We all want to see our names in print, to hold bound pages in our hands, filled with words we wrote. Some want it so badly, they forego the lengthy, discouraging process of traditional publishing to publish their own work through vanity publishing or print on demand. Sometimes it works. More often it doesn’t.
If you’re struggling over which road to take, check out these reasons to self-publish.
Good Reasons to Self-Publish
- You only want something to sell to family and friends.
If you just want a few copies to sell to parents, grandparents, and neighbors, and you don’t care about getting your story out to the world, a print-on-demand service like Lulu.com could be great. They only print a copy if someone has ordered it, which means you don’t have to pay thousands of dollars up front for a box of books that will collect dust in your garage. And you’ll get a real, bound and printed book with your name on it.
- You are already famous
If you are a politician, actor, musician, or blogger/twitterer/vlogger with hundreds of thousands of followers, self-publishing could be a great idea. You already have your marketing channels in place, you’ll have total creative control of the publishing process, and you’ll make more money per copy than you would through a traditional publisher (depending on the prices you set).
- You know a lot about marketing and are willing to spend as much time marketing as writing.
Amanda Hocking sold enough self-published ebooks to become a millionaire in less than a year. But her success is something of a fluke. Thousands of writers have tried the same and failed.
You have to work to get your name out there. Christopher Paolini, for instance, promoted his self-published Eragon by touring the country for an entire year, speaking at schools and libraries in full costume, before it was picked up by Knopf.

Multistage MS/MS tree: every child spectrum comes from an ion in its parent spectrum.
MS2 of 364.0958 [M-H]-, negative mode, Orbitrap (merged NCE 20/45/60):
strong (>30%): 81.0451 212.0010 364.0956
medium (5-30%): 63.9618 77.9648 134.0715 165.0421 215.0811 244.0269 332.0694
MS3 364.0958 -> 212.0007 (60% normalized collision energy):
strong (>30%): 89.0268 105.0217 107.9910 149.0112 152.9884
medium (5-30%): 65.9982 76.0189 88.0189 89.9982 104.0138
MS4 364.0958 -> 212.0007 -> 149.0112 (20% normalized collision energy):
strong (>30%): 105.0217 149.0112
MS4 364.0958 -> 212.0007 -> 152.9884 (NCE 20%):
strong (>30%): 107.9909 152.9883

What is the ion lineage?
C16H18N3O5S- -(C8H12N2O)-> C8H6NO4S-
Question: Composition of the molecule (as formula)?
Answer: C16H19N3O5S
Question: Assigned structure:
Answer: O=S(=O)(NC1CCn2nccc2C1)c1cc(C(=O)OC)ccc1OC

But perhaps the biggest clue is this: both Hocking and Paolini ended up signing traditional book deals. Self-marketing, even when successful, is exhausting, even if you aren’t traveling around the country, and have opted to focus on online marketing. There’s as much (if not more) competition for attention on the web as in real life. You have to hit all the major social networks, make an impression, build an audience, and keep producing good content—all in addition to writing that sequel.
I’m in marketing, for crying out loud, and I wouldn’t want to market my own novel. Every day, I see the work it takes, and the number of highly intelligent, highly talented people required to make it work. It is a full-time job. Know that if you take this route, you will absolutely be sacrificing writing time. And even with all that, it still takes luck.
Self-publishing isn’t out of the question. In fact, the increasing popularity of ebooks means that self-publishing is a more viable option than ever. But look at the points above and consider carefully before you decide to abandon traditional publishing. You’ve been rejected. So what? Everyone gets rejected. Get back
on the horse in the swivel chair. Successful people are just the ones who didn’t quit.
A closer look at indie publishing with Tracey Marchini on Nathan Bransford’s blog.
Agent Rachel Gardner explains why self-publishing won’t hurt your chances for traditional publishing (anymore).
If you decide to talk the plunge into indie publishing after all, better start learning about marketing.